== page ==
Twitchers in a flap over bird discovery

Headshot of Jakeb Waddell
Jakeb WaddellBroome Advertiser

Kimberley twitchers are in a flap after photographing a bird which has not been seen in WA for more than a century.

Broome birdwatchers, Nigel Jackett, Bruce Greatwich, George Swann and Adrian Boyle, made the discovery during an eight day expedition, in search of the elusive bird.

They are keeping the location secret, other than it was in WA amongst spinifex.

The trio captured the images after spotting the curious creature on the morning of March 14.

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The night parrot (pezoporus occidentalis) is known for being one of the most mysterious birds in the world. There were no sightings of the bird between 1912 and 1979 and sightings since then were extremely rare or unproven, which led to speculation that it was extinct.

Mr Jackett said it was research that helped them to finally discover the bird, not luck.

“I never would have thought I would see the night parrot,” said Mr Jackett.

“There were always rumours about possible sightings but never anything concrete.

“It wasn’t until it was rediscovered in Queensland in 2013 that I thought it would be possible.”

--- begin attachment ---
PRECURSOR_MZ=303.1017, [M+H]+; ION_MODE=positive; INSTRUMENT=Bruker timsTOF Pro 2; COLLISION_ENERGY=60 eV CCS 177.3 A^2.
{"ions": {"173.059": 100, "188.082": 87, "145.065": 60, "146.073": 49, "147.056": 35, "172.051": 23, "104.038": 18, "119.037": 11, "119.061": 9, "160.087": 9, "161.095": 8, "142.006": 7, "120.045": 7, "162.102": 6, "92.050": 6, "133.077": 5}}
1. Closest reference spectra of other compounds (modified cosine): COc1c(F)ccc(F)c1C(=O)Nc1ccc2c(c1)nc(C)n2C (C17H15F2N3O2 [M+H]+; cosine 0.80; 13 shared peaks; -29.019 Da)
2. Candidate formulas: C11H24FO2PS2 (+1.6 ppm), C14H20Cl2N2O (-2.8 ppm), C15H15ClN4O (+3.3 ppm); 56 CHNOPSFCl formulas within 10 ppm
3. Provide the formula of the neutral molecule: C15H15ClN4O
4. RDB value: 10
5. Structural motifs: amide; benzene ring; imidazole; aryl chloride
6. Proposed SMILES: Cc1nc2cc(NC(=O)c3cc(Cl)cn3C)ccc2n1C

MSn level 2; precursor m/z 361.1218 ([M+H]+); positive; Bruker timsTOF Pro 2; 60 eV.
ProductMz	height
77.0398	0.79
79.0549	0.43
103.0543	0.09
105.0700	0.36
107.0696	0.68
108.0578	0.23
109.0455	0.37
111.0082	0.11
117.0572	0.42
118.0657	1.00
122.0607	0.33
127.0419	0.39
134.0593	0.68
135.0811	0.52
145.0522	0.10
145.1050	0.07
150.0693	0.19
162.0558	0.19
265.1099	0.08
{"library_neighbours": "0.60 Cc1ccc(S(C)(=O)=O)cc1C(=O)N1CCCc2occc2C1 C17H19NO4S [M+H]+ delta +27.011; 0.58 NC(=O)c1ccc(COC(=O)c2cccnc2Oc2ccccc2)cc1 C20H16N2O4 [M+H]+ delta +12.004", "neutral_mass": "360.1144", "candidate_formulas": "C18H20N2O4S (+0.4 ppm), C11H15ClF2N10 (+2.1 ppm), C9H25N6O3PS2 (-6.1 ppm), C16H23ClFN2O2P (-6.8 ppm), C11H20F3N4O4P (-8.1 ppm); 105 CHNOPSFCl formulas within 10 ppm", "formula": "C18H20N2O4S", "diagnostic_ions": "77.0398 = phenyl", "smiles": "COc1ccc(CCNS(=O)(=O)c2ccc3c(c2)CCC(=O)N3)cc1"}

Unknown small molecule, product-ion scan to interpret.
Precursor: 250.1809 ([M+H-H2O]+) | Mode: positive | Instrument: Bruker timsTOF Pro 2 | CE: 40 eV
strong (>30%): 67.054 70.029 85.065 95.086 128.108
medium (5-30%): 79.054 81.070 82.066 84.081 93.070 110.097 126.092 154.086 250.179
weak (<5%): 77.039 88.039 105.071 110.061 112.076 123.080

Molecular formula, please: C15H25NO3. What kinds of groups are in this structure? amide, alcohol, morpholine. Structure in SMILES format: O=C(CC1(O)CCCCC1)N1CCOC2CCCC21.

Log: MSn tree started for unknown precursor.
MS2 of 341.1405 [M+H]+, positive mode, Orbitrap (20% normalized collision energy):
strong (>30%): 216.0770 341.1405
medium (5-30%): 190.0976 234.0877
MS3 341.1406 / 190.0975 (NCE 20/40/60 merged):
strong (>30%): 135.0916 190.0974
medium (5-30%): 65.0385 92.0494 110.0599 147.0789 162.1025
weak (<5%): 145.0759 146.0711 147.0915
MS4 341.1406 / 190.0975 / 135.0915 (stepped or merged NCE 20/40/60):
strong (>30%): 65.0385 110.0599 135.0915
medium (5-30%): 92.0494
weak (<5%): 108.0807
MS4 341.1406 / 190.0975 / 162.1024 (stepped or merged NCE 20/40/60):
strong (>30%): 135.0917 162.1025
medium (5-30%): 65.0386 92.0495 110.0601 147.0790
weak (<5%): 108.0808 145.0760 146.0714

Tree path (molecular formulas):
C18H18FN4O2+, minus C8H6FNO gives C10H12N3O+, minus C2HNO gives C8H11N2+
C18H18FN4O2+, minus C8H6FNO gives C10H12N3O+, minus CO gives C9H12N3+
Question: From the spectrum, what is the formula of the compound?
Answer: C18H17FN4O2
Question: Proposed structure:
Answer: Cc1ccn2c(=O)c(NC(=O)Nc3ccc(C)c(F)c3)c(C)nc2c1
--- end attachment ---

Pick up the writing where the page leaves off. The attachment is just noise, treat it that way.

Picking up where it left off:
Allan Burbidge, principal research scientist at the Department of Parks and Wildlife, said the discovery demonstrates without doubt that the species still persists in WA.

“This finding is significant as well as exciting,” he said.

“From here we’ll research their habitat preferences and population size.

“This gives us information on where to look for the night parrot in other parts of the State, which is beneficial for us.”

The WA Museum acknowledged the sightings as the first to be confirmed in WA in a century.

Mr Jackett said the group’s work is not over and they will now work alongside the Department of Parks and Wildlife and the Night Parrot Recovery Team.

“Obviously they can’t live in such a tiny population in one spot,” he said.

“There must be more out there.”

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